2,000-year-old artifacts unearthed by archaeologists in Pompeii. See what they found
For nearly 2,000 years, the suburbs of Pompeii have been buried beneath the remains of Mount Vesuvius’ eruption.
Since the early 20th century, excavations of these surrounding areas have begun to reveal more about what life was like near Pompeii. Recently, archaeologists excavated more remains from what was once a servant’s chamber as they continue to explore the region.
Archaeologists from the Archaeological Park of Pompeii said in a news release that they unearthed a trove of dishware, ceramic and fire bowls at Civita Giuliana — a large residential complex less than a half mile northwest of Pompeii’s walls.
The artifacts were found upside down along the walls of what served as the servants’ quarters of the building.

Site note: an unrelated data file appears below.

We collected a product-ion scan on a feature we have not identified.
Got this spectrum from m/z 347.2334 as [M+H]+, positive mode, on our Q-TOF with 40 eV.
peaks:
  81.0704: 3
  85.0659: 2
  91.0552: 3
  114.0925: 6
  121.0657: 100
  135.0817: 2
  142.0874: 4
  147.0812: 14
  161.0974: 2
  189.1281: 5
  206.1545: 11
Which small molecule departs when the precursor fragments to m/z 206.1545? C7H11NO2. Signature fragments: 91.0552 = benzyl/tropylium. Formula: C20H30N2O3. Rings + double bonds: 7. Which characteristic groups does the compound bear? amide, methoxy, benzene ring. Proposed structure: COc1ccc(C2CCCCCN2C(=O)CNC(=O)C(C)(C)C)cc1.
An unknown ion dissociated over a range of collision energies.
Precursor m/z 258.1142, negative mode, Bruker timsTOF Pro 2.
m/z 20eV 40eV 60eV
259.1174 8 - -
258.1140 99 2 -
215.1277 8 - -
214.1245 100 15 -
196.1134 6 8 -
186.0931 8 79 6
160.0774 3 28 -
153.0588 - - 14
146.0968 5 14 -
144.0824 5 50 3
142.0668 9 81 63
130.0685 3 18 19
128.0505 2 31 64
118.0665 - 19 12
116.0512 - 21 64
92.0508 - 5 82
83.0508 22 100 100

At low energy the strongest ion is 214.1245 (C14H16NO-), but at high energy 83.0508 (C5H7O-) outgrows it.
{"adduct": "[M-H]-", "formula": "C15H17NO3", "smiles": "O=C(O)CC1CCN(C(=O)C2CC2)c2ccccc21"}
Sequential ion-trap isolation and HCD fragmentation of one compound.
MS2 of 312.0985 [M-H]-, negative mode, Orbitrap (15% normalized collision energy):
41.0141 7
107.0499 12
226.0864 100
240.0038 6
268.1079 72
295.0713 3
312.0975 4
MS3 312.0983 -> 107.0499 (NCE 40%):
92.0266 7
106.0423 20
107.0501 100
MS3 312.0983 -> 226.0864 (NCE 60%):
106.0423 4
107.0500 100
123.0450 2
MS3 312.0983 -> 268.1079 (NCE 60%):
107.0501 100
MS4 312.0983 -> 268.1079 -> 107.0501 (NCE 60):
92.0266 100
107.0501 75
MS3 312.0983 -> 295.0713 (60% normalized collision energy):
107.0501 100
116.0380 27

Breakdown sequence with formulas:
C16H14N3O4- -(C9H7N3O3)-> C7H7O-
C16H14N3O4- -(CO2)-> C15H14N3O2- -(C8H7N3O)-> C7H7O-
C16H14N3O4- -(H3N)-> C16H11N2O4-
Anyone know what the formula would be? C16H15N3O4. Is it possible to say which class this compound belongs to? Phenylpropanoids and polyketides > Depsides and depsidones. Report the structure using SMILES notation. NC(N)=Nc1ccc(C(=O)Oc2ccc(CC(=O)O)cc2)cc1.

The discovery gives experts more insight into daily life in the region — which was poorly documented and complicated by earlier illegal excavations and looting, according to the archaeologists.
Ongoing excavations at Civita Giuliana
Explorations of Civita Giuliana began in the early 1900s, according to the park. Archaeologists at the time discovered 15 rooms, including residential areas and work areas for things like storing food and wine.
A number of other discoveries have been made at the site since 2017, including a ceremonial chariot, a stable, the remains of three horses and a room used by slaves who worked at the villa.
Google Translate was used to translate the news release from the Archaeological Park of Pompeii.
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